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One CEO says résumés are a thing of the past — here's what he looks at instead

Natalie Walters
Bob Pritchett

(Faithlife)
Bob Pritchett, cofounder and CEO of Faithlife.

Tired of reworking your résumé and redrafting your cover letter?

Good news! Some companies are starting to care less about those things and more about the actual work you've done.

For instance, Faithlife, a developer of Bible study software and multilingual electronic publisher, has stopped asking job candidates for résumés and instead asks for real samples of their work. 

Bob Pritchett, the company's cofounder and CEO, says one reason he decided to do away with asking for résumés is that most seemed to look the same to him — especially those of recent graduates. Today he skips right to the "meat" of the application and looks at work samples and the candidate's online reputation instead.

"More and more in our hiring, we're trying to allow candidates to get right to showing us evidence of what they can do, or what they've done in the past," Pritchett said.

Another problem with résumés, he says, is that they can be misleading. 

Pritchett says that he would often see things like "Proficient in coding language" on an applicant's résumé, only to learn in the interview that the person took one class in college and hasn't done any actual projects using the language since.

And he's also learned that just as someone's list of "skills"on their résumé doesn't tell him much about their actual abilities, their "work history" isn't all that telling, either. "The title of 'senior software engineer' at company X may not mean the same thing as 'senior software engineer' at company Y," Pritchett explains. "So it's hard to [look at that] information and know if this person is going to be able to do what we need done."

posting

(logos.com)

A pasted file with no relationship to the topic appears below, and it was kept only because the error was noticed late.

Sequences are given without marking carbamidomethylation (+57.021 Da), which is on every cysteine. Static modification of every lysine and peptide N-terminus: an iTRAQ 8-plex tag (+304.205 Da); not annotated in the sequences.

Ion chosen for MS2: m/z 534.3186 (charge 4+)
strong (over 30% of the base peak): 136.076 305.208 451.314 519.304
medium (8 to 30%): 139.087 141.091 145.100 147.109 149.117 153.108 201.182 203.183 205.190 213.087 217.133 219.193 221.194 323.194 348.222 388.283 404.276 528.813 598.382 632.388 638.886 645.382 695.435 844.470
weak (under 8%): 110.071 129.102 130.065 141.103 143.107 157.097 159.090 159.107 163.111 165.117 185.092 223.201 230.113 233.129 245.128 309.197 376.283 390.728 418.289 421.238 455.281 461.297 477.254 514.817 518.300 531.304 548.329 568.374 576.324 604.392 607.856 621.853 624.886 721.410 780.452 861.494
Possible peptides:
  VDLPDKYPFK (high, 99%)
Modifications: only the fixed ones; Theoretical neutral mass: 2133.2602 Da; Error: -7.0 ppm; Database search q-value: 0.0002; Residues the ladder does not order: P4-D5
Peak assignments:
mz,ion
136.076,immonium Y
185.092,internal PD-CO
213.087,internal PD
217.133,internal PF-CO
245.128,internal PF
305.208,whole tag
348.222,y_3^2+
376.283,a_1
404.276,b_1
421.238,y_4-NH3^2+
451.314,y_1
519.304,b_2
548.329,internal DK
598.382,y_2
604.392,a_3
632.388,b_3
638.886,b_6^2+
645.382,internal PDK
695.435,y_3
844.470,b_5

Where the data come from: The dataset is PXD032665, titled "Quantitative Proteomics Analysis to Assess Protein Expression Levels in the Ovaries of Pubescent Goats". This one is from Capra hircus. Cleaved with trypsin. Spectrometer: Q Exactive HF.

A Faithlife job posting.

In addition to not asking for résumés, Pritchett doesn't require that candidates have a college degree. 

He thinks loosening this requirement has given his company a competitive advantage because they get access to "a pool of candidates that other companies are foolishly rejecting, maybe even filtering out through some automated HR process."

He continues: "While education can certainly help people develop and grow, there's not necessarily a perfect correlation between having a degree or certification and doing great work."

Really, all he wants to know is that you can do the job well and that you're engaged.

To figure out the latter, he looks at who you are influencing online, who follows you, who you are following, and who is "favoriting" your work.

"[Looking at an applicant's online presence] has helped us identify really great intern candidates or new graduates who may not have a particularly interesting résumé or formal work history," he says. "By looking at what they've done online and what they've created, we've been able to identify great candidates who might otherwise be undistinguished."

While Faithlife's hiring method may seem unconventional, Pritchett says it's working. "It's helped us build a great team. By being willing to skip some of the obstacles that other companies put in the way, I think we're able to get to people earlier in their job search."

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